Biting Off More Than You Can (Mindfully) Chew


I’ve been a little busy this week, and found myself questioning when I would find time to sit and meditate. The answer is, there is always time. Sometimes it just doesn’t feel like it.

Rather than a sitting meditation, I decided to try another kind of meditation – mindfully chewing my food. It sounds almost laughable when I say it. A seemingly simple task, but then again, sitting still would appear that way too.

…the more we try to cram into our days, the more our bodily needs come to seem a time-consuming nuisance. They become automatic, activities done mindlessly as we are trying to accomplish other tasks that have a tangible end result.

Ayurvedic principles stress that we eat at the same time every day. They would also maintain that we should prepare food that is not too hot nor too cold, and that we chew food thoroughly without any distraction until we are satiated, but not overly full.

In today’s culture, we try to do so much. The speed of technology and transportation only exacerbates this need. If we can get from A to B in C amount of time, then we better have X, Y, and Z done before we get there. And worse, we don’t even need to get from A to B because our phones and computers can get us there faster.

Ayurvedic principles stress that we eat at the same time every day. They would also maintain that we should prepare food that is not too hot nor too cold, and that we chew food thoroughly without any distraction until we are satiated, but not overly full.

In today’s culture, we try to do so much. The speed of technology and transportation only exacerbates this need. If we can get from A to B in C amount of time, then we better have X, Y, and Z done before we get there. And worse, we don’t even need to get from A to B because our phones and computers can get us there faster.

My point is, the more we try to cram into our days, the more our bodily needs come to seem a time-consuming nuisance. They become automatic, activities done mindlessly as we are trying to accomplish other tasks that have a tangible end result. And in the rush, we shovel our food down while sending our daily work emails or watching that television show we’re not going to have time to watch later. Our stress mounts and our digestion suffers doubly from that stress because, ultimately, we’re forgetting to chew our food.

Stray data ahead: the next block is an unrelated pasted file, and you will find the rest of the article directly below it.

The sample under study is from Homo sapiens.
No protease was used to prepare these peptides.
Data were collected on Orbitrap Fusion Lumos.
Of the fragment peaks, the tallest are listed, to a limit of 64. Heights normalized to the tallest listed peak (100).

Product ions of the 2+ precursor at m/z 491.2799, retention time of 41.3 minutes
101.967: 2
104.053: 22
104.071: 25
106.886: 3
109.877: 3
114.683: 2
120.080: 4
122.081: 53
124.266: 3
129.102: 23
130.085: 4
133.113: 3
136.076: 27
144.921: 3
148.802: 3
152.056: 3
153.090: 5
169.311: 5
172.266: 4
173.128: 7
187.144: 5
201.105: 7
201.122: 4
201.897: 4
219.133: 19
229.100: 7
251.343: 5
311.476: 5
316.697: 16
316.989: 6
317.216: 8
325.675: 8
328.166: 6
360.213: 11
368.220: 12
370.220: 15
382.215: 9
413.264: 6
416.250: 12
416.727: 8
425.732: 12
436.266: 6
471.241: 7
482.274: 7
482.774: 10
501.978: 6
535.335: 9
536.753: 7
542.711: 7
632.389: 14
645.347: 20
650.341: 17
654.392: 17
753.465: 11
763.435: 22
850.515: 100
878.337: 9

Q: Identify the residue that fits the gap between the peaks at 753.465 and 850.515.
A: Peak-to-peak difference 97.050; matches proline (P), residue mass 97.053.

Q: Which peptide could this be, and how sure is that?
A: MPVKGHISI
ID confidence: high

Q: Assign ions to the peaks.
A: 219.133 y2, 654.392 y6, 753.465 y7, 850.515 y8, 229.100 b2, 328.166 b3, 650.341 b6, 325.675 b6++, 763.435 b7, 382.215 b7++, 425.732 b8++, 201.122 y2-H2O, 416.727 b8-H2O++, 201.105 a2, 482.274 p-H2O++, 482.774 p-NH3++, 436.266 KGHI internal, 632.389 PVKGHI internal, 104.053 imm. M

So for one week, I tried it. When it was meal time, I had to sit with only my food in front of me, no cell phone, computer, or (an especially hard one for me) a book. I started with a goal of chewing each bite thirty times before swallowing.

Unsurprisingly, this was not an easy task! Just like seated meditation or asana practice, it’s tough to keep our impatient minds focused on just one thing. Over the course of the week, I often found myself thinking about the day ahead and losing track of how many times I’d chewed. I found that to chew each bite thoroughly stretches a small meal time from 3-5 minutes to nearly 10. Something hard to reconcile when I was in a rush.

A simple breakfast felt like it took ages! Turns out, a bite of tough bread takes at least thirty bites to totally break down. It felt like I had put my poor, lazy jaw through bootcamp for the first time!

While a difficult task to sustain at times, I did find a lot of benefit in the practice of eating mindfully. Consuming my food slowly and thoughtfully left me calmer after meals. And because I slowed my pace a little, I gave my stomach the extra time to catch up and send signals that I was full.I ate less overall, finding I could distinguish between “satiated” and “full” easily because I was taking the time to listen without distraction. And as a lifelong sufferer of indigestion due to stress, I found that doing my body the simple favor of a little more mechanical digestion helped a noticeable amount. Finally, food tastes better when you really get in there and chew!

So is it worth it? I think it is totally worth it, but maybe it’s not a realistic goal for every meal, every day for the rest of my life. I tried eating mindfully while out to lunch with a friend, and I found that the second she started telling an engaging story, I had started scarfing down my salad without thought. 

So, while it’s not always possible to slow down every meal, I think what is most important is to check in with ourselves; noticing which activities we’ve come to do automatically without a sense of mindfulness. Which activities do we let consume all of our attention while others fall by the wayside, like simply chewing our food.